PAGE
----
WHY IS THE CONCRETE PATCH NOT IN THE HOLE?
There are only two directions the patching materials can go to get out of a drill hole. And that's up, or down thru the hole. Whether your drilling for termites, slab raising, mudjacking, or it's just a hole that's no longer being used needs to be in a slab, so you need to seal the hole.
Too many do it yourselfers and contractors simply fail to properly prepare the holes which would help secure the patching materials in the concrete. There are some simple things you may what to try which may keep the patching materials where you need it to be.
First, after materials you may have injected, you will need a masonry drill bit at least 1/16 of an inch larger than the original drilled holes. You are only going to drill an inch into each of your drill holes. This will tapper the drill holes narrowing them downward which will prevent any type of patching material, which stays intact, from easily moving downward thru the holes.
Next, you'll need to clean the dirt, cement dust, and any other materials from the sides of the drilled holes. You can use a water hose, compressed air, a pipe cleaner brush, or even a tooth brush if you're just dealing with a few holes. This will help the patching material bond to the concrete side walls of the drill holes better.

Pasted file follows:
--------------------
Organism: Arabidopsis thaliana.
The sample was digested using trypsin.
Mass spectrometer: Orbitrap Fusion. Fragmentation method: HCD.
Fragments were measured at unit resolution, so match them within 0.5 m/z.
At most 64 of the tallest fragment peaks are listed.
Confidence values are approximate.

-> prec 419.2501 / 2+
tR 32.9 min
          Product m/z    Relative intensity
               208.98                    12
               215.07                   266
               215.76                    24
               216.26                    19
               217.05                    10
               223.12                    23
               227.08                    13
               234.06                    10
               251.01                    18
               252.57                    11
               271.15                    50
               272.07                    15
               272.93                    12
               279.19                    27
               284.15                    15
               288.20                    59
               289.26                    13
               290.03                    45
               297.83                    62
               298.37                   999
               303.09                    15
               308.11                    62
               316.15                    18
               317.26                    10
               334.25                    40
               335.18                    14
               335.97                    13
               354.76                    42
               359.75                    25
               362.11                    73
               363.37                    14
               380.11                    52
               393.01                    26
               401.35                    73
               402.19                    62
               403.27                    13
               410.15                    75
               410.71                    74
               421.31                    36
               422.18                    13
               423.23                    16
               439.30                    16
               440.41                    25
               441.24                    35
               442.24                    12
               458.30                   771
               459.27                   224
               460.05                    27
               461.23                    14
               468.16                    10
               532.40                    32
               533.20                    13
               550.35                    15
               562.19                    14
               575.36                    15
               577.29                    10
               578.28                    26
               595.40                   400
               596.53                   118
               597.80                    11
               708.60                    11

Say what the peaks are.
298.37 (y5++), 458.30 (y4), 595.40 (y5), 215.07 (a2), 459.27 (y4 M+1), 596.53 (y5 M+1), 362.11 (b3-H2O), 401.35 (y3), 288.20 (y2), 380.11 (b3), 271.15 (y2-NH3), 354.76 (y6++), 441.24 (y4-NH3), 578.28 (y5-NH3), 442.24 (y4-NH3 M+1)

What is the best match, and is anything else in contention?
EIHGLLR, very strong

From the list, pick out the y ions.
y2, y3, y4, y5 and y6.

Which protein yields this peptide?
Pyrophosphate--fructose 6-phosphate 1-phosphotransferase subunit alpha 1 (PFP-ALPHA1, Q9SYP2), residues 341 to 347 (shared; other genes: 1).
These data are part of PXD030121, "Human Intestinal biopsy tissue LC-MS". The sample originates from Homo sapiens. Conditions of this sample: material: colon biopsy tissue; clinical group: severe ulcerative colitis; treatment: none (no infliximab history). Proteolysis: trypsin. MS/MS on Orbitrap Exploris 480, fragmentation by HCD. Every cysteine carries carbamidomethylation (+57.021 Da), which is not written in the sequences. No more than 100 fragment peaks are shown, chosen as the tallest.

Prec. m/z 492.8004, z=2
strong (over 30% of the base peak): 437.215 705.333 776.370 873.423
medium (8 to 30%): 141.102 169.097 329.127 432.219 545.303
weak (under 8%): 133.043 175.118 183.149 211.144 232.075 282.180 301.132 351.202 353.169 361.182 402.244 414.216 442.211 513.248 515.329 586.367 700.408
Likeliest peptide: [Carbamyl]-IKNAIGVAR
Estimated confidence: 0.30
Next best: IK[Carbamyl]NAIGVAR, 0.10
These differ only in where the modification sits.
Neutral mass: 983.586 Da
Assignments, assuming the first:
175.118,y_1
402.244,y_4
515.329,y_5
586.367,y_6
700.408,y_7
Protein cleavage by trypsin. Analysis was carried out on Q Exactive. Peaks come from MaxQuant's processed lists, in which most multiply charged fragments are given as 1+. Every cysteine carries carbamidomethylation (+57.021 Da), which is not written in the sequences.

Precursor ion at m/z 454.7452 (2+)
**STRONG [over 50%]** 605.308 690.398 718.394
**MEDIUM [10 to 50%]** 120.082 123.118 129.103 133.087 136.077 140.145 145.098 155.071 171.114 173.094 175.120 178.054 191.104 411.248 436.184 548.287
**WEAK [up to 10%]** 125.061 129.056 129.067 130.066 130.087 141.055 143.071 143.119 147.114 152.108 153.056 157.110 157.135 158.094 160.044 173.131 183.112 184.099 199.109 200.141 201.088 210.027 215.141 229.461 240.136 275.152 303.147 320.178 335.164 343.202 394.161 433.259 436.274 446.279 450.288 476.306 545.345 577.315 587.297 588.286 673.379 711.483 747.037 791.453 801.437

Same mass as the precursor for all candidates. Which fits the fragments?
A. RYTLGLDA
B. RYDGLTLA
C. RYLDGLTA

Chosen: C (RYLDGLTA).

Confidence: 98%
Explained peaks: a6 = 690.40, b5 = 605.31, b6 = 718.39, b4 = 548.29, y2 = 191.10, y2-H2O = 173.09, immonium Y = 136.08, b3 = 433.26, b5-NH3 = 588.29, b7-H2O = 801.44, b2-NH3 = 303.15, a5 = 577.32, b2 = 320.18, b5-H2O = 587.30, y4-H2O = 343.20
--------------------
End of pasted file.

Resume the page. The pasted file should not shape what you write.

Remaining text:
Now, you're ready to install your Poly Plugs by Pest Boys, or a similar product, into the drill holes to support whatever patch material you're going to be using. Different patching materials may recommend thinner depths or thicknesses needed for their product to cure properly. So read the labels and set your plugs to the recommended depths. The plugs only need to last until whatever patching material you use, has the recommended time to cure. If you use paper materials to support a wet concrete mixture patch, the moisture will be absorbed by the paper before your mixture cures, and both may fall down through the holes completely.
Poly Plugs by Pest Boys are a closed cell material which will prevent water from passing them down into the holes. So if rain is coming before you can patch or inject a material down underneath, you can install Poly Plugs by Pest Boys, leaving them partially out above the slab. Then the rain won't drain down through underneath the slab. After the rains pass, you can then remove them, inject your materials, reinstall them, and patch the holes.
Now that the holes are ready to be patched, you'll need to mix your concrete. You must only add the recommended amount of water to your concrete patch. Too much water will weaken the concrete patch which will allow it break up easier into smaller pieces after curing. The smaller pieces will then fall down through the holes.
These simple steps may only help prevent your patching materials home falling down through the drill holes. There are several thing's which may provide enough pressure from beneath the concrete slabs and force the patches up thru the top.
Hopefully I have provided you with some information on how to help keep your patches from falling down through the holes, and stay where the patches belong.